• Employee

  • Shopping cart

  • Skateboard 

  • Inventory 

A skateboard resource could include the following additional information: name, brand, ID, price.

So your collections will be:







Cool! You now have your collections, the corresponding resources, and additional information. Let’s keep going with the skateboard store example and follow the journey of a customer request via your API.

When a customer buys a skateboard using your web application, the following takes place:

  • The API sends the browser (customer) request to the application’s servers for buying a skateboard. 

  • The request updates the inventory so that there is one fewer skateboard.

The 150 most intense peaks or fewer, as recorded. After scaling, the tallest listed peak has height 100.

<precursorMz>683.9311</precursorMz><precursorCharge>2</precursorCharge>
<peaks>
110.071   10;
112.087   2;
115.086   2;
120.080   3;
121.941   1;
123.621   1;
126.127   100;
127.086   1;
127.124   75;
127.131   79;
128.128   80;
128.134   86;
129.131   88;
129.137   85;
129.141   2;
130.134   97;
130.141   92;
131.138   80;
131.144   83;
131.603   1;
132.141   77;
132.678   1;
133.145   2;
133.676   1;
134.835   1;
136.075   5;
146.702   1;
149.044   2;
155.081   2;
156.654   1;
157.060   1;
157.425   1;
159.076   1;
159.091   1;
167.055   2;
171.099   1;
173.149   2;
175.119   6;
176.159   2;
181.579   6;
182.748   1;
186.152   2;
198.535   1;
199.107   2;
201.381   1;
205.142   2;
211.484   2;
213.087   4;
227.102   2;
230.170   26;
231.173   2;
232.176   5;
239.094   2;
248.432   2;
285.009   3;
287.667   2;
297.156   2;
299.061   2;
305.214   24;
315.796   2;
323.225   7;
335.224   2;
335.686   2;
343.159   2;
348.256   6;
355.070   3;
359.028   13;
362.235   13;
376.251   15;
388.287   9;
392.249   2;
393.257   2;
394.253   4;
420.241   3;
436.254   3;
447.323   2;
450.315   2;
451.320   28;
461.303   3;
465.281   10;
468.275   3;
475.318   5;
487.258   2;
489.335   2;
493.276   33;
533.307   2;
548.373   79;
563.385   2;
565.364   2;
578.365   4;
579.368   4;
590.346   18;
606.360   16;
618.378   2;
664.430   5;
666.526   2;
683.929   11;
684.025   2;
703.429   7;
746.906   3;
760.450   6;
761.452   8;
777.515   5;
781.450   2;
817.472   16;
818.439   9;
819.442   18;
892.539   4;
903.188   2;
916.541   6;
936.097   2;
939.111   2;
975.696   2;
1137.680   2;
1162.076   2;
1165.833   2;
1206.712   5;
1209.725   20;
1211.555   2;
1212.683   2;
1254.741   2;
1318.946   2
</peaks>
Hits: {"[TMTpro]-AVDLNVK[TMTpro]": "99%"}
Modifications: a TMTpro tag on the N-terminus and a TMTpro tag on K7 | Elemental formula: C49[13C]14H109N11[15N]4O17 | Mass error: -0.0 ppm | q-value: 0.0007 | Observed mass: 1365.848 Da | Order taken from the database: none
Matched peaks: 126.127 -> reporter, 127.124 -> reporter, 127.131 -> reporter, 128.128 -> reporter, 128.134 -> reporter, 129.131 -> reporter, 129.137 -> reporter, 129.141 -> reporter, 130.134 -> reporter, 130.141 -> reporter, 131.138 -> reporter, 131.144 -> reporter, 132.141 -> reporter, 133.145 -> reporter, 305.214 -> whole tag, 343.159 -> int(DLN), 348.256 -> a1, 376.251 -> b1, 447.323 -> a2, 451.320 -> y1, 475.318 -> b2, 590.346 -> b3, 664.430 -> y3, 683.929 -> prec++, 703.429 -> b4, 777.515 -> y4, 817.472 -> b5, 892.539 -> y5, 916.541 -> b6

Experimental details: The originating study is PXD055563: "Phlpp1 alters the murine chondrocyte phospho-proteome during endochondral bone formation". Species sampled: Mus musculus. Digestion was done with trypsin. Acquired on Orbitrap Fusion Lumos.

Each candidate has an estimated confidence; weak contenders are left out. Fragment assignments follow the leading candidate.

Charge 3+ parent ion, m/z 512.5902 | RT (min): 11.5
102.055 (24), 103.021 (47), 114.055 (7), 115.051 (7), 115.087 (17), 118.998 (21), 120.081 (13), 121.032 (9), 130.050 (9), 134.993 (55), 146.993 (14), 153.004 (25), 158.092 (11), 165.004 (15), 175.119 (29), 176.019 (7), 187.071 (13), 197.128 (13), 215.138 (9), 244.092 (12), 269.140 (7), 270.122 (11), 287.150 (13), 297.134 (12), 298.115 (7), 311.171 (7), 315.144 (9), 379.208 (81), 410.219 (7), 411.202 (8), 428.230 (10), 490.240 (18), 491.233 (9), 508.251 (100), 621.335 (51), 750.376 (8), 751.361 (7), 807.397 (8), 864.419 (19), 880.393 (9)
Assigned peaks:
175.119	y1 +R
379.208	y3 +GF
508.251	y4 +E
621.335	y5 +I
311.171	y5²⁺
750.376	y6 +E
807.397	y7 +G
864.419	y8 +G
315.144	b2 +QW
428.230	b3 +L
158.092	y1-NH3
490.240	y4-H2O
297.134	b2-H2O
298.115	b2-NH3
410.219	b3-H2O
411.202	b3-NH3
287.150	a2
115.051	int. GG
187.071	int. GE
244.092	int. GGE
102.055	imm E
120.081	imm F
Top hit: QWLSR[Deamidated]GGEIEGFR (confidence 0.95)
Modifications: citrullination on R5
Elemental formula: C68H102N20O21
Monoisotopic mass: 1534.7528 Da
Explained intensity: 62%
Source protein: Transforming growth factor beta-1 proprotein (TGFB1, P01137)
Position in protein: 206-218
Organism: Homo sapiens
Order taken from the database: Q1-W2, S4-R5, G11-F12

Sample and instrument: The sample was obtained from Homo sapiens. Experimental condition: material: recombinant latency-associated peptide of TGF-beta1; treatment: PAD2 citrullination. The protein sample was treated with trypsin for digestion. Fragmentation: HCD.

• The request updates the customer order history to add the skateboard to their purchase history. 😁

Amazing! You now know how and in what form to store the data that you want to use in your API via resources and collections. But hold on, how do you access it? How do you know where to retrieve this data? 

Access Data With URI & Endpoints

The path that you give your API lets it know exactly where to find the data you want to retrieve. You can think of this as browsing the local files on your computer. You have to go from folder to folder to find your data, and each picture or document you save has its own file path. For example, a photo from your favorite series could be at the file path: 


REST APIs similarly store data and a URI is the path to get to it.

If a resource is the object that stores your data, you’re going to need a Uniform Resource Identifier (URI) to retrieve this data. Your URI is the way you identify your resource, like a label.